Tuesday, 21 April 2009

Trust in business


McKinsey have published research suggesting why trust has fallen in business (supporting one of Edelman’s findings) as a result of the global economic turmoil.

Of the 85% who said that trust in business had fallen, 56% blame financial firms' mishandling of risk. 33% of executives said job losses also contributed to the decline in trust and 29% cited executive compensation levels:

“There is much less consensus among the respondents on whether CEO compensation is excessive in their industries: 43 percent say it is, and 47 percent say it isn’t. Perhaps not surprising, nearly 60 percent of respondents in finance say yes, as do 49 percent of respondents at very large companies (those with annual revenue of $1 billion or more).”


Harvard trust in business



The most interesting point from the research concerns how companies are attempting to do more with less.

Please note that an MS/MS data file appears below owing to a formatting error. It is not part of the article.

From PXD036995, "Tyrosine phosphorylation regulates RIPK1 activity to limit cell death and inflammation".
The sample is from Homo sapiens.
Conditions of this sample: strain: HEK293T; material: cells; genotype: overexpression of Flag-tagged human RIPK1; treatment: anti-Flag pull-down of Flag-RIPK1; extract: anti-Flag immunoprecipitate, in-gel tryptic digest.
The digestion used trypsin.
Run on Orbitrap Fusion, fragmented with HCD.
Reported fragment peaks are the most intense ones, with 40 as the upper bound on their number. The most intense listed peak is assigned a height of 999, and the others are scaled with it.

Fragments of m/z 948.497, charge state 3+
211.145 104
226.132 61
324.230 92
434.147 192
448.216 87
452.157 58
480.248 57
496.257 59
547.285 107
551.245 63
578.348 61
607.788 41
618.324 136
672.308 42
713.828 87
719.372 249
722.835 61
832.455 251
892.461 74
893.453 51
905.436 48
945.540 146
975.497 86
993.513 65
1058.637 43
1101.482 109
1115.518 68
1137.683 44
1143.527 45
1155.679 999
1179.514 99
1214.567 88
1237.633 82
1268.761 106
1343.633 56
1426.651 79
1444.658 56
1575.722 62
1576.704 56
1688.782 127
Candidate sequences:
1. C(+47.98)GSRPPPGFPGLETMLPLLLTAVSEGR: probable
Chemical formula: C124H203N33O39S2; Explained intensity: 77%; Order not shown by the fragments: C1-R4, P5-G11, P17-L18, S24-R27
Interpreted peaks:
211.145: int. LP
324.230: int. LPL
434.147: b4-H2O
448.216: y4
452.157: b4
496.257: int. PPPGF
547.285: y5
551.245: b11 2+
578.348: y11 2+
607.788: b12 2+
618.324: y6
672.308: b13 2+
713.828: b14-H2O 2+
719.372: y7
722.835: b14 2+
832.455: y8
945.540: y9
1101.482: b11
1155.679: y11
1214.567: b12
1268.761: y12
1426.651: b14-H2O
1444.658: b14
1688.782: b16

“More than half of all respondents—57 percent—say that because of good management, their companies have been less hurt than most by the crisis. Although that figure probably indicates hope for better results than are entirely plausible, it also indicates a confidence in management that runs counter to many other reports. Indeed, even at companies where executives expect profits to drop in the first half of 2009, 51 percent say that their companies have been well managed, along with 52 percent of executives at financial firms.

Perhaps even more interesting, companies that (according to their executives) are well managed have a focus somewhat different from the one that executives at poorly managed companies support. Well-managed companies have a much stronger emphasis on reducing both operating costs and capital spending, as well as on improving productivity. Although executives at poorly managed companies also advocate cutting operating costs, they then turn to restructuring and hiring [talent that would not otherwise have been available].”


Ie while better and worse performing companies are reducing bottom line costs, the ones performing best are also putting more emphasis into building the top line as well.  And they’re doing this by utilising the talent they already have that much better.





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